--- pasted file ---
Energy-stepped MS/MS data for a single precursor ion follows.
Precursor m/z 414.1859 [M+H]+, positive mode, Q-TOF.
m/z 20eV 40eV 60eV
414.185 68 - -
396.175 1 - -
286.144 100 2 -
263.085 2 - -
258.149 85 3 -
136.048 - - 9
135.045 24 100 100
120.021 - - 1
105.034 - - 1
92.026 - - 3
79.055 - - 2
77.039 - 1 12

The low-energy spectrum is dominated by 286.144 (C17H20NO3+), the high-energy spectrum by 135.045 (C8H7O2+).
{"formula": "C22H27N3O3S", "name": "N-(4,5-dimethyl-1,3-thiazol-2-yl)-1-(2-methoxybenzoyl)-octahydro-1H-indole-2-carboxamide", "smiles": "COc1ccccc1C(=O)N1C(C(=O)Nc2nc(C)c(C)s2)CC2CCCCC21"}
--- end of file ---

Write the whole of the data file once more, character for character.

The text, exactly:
Energy-stepped MS/MS data for a single precursor ion follows.
Precursor m/z 414.1859 [M+H]+, positive mode, Q-TOF.
m/z 20eV 40eV 60eV
414.185 68 - -
396.175 1 - -
286.144 100 2 -
263.085 2 - -
258.149 85 3 -
136.048 - - 9
135.045 24 100 100
120.021 - - 1
105.034 - - 1
92.026 - - 3
79.055 - - 2
77.039 - 1 12

The low-energy spectrum is dominated by 286.144 (C17H20NO3+), the high-energy spectrum by 135.045 (C8H7O2+).
{"formula": "C22H27N3O3S", "name": "N-(4,5-dimethyl-1,3-thiazol-2-yl)-1-(2-methoxybenzoyl)-octahydro-1H-indole-2-carboxamide", "smiles": "COc1ccccc1C(=O)N1C(C(=O)Nc2nc(C)c(C)s2)CC2CCCCC21"}